If the characteristic polynomical of the matrix A is factorizable, then it can be expressed as a product of a set of lower order polynomials in x. If some product of a subset of these polynomials is zero, then we have a reduced degree polynomial in A (compared with (21)) that is equal to zero, and the reduced polynomial is no longer uniquely characterized by the matrix A. For example, a rank r=3 matrix A will have a cubic characteristic polynomial with polynomial terms in x. If that polynomial is factorizable, then it is possible for two of these roots to multiply to zero in the group when A is substituted for x. The existence of reduced degree polynomials is only possible because of modulus n when working in GL(r, Z It is therefore possible for other matrices to have a factorizable characteristic polynomial that shares this same reduced degree polynomial, so the members of these sets will also commute with the set associated with matrix A. This proves the existence of larger commutative sets than defined in (23) when r>2. However, it is easy to show that upper triangular or lower triangular matrices do not commute for any GL(r, Z For proof of security of the public key, it is sufficient to show that there is a minimum number of members in each commutative set (making searches based on a known member of the set impossibly difficult), and that more than one set exists, allowing large combinations of pairs of non-commutative matrices A and C exist in (2). Given the large number of non-commutative sets, it is also very easy to randomly generate suitable pairs of matrices {A,C} in GL(r,Z It is well known that finding the kth roots of G modulo n from (4) alone is equivalent to factorizing n, which is assumed to be impossibly difficult for large enough n, even in the simplest non-trivial case when k=2. A more effective approach to breaking a key attempts to utilize all known information about the public key, although in the process of using this information, it is then shown that within certain constraints, the key can be proven to be secure. The following equations apply to any k in (4) with rank r=2 matrices, and we later see that use of either small odd k or known odd k is insecure. First we define a known M from the known matrices B and G in the public key:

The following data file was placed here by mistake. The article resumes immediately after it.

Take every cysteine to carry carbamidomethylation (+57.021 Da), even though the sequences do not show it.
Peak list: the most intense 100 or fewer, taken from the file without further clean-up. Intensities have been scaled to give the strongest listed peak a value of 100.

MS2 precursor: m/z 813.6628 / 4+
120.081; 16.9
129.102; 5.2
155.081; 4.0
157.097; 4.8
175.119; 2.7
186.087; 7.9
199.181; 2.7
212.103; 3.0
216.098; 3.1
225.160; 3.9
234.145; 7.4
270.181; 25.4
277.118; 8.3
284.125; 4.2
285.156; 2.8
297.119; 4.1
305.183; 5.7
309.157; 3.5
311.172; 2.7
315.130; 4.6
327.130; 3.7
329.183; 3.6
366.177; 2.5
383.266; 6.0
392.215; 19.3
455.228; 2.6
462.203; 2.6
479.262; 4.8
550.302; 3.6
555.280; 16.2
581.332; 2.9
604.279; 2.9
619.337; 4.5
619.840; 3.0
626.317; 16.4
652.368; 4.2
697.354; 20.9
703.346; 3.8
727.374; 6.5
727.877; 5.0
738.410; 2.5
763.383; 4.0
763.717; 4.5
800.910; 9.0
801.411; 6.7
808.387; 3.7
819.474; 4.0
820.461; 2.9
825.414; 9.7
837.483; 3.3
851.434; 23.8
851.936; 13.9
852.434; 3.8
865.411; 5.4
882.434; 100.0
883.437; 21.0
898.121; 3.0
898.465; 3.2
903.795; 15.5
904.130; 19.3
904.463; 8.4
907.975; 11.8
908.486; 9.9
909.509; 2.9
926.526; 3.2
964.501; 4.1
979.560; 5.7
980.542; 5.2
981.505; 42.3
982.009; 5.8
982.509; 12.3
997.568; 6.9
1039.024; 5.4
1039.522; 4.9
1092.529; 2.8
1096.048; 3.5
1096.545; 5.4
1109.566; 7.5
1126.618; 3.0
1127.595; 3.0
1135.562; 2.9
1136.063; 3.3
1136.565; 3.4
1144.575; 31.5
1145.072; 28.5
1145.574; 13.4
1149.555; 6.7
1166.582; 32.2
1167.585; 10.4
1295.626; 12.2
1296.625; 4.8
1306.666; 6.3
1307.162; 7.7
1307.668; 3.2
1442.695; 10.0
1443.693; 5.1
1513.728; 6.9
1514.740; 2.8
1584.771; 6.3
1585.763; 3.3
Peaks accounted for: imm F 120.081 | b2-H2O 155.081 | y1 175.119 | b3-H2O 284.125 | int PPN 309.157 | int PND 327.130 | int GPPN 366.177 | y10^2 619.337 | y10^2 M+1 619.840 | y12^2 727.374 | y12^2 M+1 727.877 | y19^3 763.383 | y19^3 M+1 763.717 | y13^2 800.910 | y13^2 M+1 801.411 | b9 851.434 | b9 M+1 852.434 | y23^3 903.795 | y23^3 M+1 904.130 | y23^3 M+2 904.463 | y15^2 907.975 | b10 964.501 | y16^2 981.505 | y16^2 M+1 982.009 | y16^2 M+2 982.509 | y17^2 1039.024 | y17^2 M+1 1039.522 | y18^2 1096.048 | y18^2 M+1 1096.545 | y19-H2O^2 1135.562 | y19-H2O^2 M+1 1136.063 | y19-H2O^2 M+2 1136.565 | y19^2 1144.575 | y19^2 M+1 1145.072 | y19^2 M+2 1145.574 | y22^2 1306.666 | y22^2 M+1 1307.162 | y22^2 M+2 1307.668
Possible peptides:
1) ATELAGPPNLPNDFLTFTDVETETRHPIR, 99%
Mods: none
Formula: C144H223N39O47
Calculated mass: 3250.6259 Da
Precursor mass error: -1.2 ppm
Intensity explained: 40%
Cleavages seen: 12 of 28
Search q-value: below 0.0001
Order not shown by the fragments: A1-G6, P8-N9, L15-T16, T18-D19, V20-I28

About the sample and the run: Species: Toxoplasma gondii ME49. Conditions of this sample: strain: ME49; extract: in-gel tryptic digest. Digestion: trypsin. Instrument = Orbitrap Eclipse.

From (3), B contains matrix A as a factor, and from (4), G commutes with C, so from (2) BG≠GB and therefore M≠G. Next we eliminate B from (27) using (3) to get:
From (4), C and G must commute, so we swap the G with a neighboring C, and expand out the inverse matrices to get:
As C commutes with G and not matrix A, then G does not commute with matrix A. The known matrix N is defined from known public key matrices {A, G} as:
As GA≠AG then N≠G. From (29) and (30), we get:
N contains matrix A as a factor, so CN≠NC and therefore M≠N. The form of (31) is similar to the CP algorithm public key with the security flaw. The following attack on the new algorithm is based on this transformation, but unlike the CP algorithm, we later find that the attack applies only for odd, guessable values of k. The form of (31) allows us to find a linear multiple of C, i.e. uC, but neither of {u, C} are known. However, unlike the CP algorithm, only when u From (4), G is a power of C, so the result (22) obtained from the Cayley-Hamilton theorem allows the definition of G for matrices with rank r=2 to be expressed as a linear combination of the identity matrix (with matching rank r=2) and C as:
This relationship is implicit using (4) or explicit using (5) in the public key generating algorithm, but method (5) generates the equivalent of raising C to a large, unknown power, k, so it is secure. However, it requires generating truly random numbers, so it is worth proving the security of (4). We now see how it may be possible to find C for rank r=2 matrices under certain circumstances. Note that from (5), higher rank matrices have too many unknowns in u From (31), multiply both sides by C on the right:
Scaling both sides by ν Collecting terms with ν We know that M≠N from (31), so either matrix inversion is possible, or else n is factorized. From (33), and using (38) to eliminate ν The right side of (39) consists entirely of known matrices, and therefore the product ν From (39), we know ν Now we make use of the relationship between C and G in (4):